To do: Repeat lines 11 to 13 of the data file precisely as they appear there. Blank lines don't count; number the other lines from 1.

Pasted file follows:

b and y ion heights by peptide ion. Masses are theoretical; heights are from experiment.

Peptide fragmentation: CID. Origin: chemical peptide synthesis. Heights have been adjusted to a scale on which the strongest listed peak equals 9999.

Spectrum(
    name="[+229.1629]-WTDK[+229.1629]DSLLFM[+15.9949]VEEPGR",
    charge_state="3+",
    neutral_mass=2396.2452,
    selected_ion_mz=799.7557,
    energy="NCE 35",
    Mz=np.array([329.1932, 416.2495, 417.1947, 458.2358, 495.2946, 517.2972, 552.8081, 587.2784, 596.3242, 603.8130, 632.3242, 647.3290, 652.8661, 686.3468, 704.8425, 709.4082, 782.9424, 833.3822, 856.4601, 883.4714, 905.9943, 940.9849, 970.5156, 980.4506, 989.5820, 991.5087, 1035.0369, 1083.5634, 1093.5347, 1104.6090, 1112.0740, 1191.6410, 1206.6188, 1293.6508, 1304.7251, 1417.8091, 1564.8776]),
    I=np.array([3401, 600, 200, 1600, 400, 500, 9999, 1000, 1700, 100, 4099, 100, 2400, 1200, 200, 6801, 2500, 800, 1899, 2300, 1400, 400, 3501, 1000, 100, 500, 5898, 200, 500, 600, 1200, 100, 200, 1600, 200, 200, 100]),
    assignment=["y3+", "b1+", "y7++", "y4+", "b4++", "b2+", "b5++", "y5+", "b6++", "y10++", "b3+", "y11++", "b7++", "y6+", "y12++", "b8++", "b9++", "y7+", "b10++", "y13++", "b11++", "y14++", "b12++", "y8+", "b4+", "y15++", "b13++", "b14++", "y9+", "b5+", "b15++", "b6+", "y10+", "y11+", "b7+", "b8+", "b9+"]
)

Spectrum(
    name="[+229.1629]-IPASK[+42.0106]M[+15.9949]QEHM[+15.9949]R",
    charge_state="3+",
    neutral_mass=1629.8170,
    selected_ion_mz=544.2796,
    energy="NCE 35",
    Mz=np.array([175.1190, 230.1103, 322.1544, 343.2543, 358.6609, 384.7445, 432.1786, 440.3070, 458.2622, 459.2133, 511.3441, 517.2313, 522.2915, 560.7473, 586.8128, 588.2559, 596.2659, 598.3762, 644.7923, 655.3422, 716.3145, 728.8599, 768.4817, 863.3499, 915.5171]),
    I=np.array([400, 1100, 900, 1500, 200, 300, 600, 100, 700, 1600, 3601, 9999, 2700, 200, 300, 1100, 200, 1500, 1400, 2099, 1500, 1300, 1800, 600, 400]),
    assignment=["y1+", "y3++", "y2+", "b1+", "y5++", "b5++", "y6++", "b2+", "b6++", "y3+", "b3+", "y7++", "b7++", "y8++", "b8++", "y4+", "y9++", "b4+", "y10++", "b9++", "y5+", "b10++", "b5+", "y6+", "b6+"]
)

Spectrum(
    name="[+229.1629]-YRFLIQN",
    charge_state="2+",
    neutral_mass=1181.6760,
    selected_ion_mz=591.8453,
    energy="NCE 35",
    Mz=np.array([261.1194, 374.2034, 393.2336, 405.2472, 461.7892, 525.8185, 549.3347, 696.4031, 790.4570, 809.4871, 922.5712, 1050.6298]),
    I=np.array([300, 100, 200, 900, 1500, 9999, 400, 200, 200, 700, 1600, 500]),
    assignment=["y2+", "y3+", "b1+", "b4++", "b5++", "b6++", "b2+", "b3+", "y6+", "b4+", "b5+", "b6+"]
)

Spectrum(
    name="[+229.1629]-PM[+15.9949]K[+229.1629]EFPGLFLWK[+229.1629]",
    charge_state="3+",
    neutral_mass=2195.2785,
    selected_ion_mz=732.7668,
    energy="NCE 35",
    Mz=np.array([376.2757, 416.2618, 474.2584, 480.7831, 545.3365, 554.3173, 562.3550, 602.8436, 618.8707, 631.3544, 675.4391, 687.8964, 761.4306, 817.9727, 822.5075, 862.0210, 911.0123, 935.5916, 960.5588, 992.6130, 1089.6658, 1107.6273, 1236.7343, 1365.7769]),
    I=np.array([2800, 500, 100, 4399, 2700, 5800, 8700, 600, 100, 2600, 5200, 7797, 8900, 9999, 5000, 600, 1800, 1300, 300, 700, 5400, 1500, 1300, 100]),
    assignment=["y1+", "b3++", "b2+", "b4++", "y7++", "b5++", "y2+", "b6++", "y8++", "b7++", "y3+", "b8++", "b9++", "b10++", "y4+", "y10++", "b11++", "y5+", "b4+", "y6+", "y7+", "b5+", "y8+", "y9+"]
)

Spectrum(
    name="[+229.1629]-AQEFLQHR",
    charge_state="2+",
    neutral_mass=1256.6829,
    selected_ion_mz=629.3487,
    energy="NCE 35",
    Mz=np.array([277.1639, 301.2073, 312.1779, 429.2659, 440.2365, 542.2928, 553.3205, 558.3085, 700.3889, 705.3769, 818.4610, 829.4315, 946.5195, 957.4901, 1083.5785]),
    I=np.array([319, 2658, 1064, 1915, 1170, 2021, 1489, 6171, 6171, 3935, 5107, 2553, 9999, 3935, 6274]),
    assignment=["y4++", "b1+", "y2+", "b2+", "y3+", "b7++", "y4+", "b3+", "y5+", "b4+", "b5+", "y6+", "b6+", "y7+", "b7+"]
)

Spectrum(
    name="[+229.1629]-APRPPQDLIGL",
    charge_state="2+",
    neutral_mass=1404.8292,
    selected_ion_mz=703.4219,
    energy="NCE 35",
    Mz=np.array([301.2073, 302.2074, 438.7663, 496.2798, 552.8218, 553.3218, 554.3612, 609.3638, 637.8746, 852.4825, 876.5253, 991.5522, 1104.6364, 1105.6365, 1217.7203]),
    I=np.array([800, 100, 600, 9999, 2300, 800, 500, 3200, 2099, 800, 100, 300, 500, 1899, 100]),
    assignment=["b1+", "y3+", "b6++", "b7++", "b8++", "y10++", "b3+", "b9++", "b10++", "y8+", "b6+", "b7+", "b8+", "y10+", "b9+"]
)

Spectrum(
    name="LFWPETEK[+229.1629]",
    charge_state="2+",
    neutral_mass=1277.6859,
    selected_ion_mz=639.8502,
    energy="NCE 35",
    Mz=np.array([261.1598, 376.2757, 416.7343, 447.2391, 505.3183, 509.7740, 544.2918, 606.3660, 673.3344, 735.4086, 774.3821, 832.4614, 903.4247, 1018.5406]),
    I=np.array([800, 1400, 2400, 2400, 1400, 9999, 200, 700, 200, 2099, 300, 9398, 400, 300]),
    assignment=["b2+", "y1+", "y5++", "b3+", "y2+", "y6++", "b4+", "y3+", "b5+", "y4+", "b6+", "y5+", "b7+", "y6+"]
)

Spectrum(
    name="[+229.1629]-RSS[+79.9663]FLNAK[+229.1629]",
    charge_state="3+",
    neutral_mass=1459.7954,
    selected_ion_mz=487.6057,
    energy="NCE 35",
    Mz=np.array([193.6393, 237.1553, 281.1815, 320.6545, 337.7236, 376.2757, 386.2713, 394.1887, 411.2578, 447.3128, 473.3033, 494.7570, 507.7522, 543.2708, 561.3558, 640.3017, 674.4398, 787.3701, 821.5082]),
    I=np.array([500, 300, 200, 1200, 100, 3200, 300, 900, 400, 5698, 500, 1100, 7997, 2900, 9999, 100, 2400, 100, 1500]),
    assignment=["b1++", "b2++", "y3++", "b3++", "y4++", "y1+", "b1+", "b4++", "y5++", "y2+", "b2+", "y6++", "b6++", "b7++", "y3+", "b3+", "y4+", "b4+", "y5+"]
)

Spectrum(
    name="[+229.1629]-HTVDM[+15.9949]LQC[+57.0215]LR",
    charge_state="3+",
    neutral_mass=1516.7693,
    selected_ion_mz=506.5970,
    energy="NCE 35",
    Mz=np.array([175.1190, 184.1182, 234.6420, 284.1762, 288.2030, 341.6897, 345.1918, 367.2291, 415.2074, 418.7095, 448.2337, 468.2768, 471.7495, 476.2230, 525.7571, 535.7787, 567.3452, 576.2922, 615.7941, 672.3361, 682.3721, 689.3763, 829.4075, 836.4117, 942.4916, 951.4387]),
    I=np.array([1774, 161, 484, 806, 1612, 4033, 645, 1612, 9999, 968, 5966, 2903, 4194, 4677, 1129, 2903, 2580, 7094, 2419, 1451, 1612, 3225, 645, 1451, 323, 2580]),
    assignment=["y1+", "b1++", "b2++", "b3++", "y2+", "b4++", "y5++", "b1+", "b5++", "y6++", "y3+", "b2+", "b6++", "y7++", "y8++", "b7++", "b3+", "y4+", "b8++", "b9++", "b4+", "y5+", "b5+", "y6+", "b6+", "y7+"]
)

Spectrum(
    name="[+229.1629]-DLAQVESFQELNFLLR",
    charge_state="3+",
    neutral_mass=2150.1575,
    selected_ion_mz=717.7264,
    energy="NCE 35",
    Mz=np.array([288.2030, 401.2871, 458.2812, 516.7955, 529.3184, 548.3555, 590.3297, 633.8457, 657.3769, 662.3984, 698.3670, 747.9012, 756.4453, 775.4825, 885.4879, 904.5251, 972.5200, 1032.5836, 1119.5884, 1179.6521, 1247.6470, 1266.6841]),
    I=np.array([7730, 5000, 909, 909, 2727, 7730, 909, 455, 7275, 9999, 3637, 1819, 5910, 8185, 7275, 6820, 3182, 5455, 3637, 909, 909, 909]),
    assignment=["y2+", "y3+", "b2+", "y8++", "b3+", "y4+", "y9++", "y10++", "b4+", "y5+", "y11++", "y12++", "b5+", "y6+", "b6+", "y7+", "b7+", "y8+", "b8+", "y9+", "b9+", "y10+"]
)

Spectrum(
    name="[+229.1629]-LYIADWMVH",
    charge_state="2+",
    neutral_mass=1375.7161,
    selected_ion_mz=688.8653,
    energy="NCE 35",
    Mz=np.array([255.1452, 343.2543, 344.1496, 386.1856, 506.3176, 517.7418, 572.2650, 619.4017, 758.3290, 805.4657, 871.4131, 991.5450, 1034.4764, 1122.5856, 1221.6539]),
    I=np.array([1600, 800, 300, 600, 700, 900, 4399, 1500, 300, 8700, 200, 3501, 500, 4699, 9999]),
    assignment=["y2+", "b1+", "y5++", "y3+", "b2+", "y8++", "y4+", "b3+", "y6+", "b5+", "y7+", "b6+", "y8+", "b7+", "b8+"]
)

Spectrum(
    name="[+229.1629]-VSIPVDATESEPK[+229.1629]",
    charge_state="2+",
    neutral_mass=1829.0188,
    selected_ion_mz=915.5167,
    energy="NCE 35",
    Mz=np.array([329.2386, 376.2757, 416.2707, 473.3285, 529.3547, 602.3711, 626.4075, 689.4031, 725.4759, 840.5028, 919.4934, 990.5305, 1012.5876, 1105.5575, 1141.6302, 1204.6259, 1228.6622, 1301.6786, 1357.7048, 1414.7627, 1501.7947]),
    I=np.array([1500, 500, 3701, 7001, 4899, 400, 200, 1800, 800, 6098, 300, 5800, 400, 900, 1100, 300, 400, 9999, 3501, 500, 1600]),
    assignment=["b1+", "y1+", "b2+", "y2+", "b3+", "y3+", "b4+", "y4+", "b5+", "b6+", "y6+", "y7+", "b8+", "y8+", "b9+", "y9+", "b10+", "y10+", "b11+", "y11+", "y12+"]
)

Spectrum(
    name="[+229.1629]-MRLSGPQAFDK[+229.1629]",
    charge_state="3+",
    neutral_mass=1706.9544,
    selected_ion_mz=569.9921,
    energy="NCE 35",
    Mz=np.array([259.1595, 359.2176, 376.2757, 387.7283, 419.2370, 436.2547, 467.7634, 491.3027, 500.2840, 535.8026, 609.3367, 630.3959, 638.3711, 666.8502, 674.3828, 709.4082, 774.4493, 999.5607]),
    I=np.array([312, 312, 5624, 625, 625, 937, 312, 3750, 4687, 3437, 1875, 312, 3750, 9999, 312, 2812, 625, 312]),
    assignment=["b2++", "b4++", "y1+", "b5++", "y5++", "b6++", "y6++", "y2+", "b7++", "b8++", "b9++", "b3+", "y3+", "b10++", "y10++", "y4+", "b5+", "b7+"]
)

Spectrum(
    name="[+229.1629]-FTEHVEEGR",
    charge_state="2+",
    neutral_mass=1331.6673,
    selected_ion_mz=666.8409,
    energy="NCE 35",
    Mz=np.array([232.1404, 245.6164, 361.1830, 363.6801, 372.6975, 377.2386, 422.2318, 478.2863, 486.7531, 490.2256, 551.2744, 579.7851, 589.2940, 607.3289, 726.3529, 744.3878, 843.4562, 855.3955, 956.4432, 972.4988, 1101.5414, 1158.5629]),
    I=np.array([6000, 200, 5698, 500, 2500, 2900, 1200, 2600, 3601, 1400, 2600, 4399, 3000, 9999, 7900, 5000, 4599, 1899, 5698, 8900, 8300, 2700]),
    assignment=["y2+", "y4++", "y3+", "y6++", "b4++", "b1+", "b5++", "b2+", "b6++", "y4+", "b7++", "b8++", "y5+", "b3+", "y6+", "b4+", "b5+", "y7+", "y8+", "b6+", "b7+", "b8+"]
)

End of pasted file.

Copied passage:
    assignment=["y3+", "b1+", "y7++", "y4+", "b4++", "b2+", "b5++", "y5+", "b6++", "y10++", "b3+", "y11++", "b7++", "y6+", "y12++", "b8++", "b9++", "y7+", "b10++", "y13++", "b11++", "y14++", "b12++", "y8+", "b4+", "y15++", "b13++", "b14++", "y9+", "b5+", "b15++", "b6+", "y10+", "y11+", "b7+", "b8+", "b9+"]
)

Spectrum(